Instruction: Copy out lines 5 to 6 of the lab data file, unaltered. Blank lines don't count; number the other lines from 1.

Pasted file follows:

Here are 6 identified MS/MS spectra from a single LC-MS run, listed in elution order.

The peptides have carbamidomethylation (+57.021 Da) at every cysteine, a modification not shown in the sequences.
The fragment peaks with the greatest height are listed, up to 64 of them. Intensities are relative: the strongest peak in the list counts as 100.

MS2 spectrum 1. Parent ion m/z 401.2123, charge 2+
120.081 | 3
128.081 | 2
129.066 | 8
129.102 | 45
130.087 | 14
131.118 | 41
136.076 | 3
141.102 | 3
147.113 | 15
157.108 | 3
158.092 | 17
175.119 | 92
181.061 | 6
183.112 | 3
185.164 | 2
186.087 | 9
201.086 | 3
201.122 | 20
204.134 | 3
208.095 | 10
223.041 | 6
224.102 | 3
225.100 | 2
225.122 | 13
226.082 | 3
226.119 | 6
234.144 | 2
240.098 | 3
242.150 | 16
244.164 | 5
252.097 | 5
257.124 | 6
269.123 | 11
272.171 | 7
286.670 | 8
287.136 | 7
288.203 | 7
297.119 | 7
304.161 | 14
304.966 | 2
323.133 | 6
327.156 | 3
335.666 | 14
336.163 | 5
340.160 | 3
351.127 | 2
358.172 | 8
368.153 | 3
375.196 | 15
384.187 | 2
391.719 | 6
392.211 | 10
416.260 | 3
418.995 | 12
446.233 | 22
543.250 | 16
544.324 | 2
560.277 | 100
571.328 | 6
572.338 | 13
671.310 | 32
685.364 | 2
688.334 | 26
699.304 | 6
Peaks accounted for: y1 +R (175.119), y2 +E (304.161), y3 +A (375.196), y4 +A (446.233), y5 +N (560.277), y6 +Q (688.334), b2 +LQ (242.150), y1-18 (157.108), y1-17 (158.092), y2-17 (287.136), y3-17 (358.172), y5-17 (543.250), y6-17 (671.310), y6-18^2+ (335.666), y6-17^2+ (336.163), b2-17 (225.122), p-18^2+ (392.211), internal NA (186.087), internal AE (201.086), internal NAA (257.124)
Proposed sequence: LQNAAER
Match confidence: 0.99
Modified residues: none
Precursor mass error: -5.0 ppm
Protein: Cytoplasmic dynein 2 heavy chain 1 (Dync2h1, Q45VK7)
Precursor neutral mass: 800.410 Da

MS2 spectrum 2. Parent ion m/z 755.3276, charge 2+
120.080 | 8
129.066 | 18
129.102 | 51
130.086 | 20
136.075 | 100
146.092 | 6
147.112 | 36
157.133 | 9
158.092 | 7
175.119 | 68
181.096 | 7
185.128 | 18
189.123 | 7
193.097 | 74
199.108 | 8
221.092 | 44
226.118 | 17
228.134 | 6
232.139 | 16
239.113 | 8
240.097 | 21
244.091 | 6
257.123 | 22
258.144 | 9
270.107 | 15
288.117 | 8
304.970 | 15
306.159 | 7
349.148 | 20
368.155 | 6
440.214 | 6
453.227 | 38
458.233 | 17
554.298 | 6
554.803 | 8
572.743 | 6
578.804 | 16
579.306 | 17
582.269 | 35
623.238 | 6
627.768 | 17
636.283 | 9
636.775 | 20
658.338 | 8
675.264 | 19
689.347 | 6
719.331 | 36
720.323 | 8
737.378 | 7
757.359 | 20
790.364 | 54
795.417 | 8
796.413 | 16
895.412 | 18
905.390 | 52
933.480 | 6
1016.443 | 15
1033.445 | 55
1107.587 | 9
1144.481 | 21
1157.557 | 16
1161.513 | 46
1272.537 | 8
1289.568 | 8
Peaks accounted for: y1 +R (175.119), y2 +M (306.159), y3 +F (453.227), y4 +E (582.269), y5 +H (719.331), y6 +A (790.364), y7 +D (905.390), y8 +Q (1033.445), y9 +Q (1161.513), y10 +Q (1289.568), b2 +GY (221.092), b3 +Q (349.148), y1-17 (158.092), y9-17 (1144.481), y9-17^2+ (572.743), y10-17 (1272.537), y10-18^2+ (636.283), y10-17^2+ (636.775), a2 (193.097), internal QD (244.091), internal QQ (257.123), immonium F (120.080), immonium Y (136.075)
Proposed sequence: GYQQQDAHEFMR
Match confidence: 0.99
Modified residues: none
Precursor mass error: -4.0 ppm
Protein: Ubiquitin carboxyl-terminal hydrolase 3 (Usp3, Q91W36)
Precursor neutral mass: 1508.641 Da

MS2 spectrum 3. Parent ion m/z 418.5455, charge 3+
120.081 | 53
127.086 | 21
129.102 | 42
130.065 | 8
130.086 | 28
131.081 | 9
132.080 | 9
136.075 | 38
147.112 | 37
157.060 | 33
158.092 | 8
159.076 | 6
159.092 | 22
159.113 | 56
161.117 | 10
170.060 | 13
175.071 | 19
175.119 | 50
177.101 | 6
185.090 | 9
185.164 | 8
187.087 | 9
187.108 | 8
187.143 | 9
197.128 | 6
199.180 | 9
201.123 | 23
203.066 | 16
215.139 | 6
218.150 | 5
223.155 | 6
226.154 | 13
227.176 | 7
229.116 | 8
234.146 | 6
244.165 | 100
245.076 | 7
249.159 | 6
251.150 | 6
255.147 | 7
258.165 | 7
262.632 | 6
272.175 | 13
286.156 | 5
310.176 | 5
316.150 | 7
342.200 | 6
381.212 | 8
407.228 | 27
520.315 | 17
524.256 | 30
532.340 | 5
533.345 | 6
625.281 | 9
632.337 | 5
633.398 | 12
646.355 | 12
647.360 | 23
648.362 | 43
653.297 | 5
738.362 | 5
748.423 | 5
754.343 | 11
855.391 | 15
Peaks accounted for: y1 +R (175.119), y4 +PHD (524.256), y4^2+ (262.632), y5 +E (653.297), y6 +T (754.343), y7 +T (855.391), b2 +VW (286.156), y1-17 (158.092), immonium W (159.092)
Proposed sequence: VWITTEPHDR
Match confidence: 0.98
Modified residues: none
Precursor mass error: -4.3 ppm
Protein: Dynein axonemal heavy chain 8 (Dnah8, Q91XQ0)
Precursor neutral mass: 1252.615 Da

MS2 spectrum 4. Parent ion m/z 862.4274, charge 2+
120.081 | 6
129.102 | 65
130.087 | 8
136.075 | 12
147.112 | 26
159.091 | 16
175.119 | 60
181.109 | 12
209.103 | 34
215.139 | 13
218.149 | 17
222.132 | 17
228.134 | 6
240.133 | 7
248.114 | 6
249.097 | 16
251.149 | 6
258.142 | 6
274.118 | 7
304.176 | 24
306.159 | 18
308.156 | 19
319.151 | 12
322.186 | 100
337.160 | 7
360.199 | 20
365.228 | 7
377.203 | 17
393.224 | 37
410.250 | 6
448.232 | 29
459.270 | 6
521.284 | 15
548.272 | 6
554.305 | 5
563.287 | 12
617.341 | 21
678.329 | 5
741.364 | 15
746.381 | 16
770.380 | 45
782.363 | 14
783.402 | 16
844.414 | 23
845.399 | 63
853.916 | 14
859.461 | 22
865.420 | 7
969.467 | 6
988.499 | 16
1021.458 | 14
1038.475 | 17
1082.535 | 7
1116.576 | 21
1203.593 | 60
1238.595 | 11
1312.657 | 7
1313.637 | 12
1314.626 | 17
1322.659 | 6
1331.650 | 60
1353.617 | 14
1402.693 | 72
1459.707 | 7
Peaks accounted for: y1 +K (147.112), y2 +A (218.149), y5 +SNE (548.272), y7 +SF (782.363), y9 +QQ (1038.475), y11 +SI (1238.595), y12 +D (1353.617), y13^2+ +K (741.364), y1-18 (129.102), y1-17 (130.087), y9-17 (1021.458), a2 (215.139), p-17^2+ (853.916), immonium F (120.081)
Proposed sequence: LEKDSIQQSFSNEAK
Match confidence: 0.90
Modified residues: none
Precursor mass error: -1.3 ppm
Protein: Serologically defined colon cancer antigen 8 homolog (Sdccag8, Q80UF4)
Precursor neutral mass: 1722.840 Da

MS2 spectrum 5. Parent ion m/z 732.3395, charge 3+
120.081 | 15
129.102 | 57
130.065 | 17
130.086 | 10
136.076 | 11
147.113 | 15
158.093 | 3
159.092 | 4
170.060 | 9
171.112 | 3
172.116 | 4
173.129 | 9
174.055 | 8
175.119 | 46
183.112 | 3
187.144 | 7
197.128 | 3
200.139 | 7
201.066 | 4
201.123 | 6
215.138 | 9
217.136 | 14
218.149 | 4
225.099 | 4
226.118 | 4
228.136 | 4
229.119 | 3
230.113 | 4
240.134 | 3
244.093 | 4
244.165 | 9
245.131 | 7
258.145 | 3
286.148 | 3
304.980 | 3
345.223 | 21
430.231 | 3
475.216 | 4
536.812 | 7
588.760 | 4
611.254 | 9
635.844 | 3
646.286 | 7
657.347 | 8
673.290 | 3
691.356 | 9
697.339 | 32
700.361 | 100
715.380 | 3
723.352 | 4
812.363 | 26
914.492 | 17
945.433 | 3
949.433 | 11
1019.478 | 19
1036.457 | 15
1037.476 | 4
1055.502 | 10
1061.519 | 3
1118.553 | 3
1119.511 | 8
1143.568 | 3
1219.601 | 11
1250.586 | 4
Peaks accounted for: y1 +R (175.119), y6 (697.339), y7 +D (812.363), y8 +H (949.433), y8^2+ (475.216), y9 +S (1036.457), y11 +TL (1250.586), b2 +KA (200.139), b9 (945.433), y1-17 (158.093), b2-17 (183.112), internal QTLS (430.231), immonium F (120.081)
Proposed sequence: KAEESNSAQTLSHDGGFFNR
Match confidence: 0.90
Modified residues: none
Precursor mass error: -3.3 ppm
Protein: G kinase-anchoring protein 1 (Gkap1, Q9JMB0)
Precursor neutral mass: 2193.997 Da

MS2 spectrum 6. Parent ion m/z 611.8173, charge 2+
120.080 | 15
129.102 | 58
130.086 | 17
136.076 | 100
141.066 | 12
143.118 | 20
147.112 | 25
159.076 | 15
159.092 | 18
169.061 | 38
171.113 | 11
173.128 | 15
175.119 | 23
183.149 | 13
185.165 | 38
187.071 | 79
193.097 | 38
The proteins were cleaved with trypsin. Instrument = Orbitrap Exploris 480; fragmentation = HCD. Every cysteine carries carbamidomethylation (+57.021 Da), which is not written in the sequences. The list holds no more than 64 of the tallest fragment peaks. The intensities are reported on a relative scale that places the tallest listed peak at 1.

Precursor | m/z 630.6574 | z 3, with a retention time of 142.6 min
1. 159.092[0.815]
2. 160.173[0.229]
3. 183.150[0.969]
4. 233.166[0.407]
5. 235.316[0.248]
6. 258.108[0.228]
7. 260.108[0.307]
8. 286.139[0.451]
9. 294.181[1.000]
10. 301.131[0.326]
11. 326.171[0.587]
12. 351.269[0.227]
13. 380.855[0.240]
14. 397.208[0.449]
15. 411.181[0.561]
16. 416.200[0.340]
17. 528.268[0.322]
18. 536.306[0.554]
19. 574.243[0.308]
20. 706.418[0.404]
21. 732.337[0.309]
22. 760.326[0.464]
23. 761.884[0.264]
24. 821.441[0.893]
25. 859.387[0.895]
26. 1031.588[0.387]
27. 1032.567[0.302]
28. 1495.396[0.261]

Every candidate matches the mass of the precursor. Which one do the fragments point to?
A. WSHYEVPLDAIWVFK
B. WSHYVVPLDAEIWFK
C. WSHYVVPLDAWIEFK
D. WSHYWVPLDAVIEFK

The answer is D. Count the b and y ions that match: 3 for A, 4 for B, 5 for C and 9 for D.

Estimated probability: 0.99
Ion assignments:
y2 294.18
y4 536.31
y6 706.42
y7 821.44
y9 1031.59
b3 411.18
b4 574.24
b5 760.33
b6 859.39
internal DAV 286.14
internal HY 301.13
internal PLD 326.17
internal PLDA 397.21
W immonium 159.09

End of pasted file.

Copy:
120.081 | 3
128.081 | 2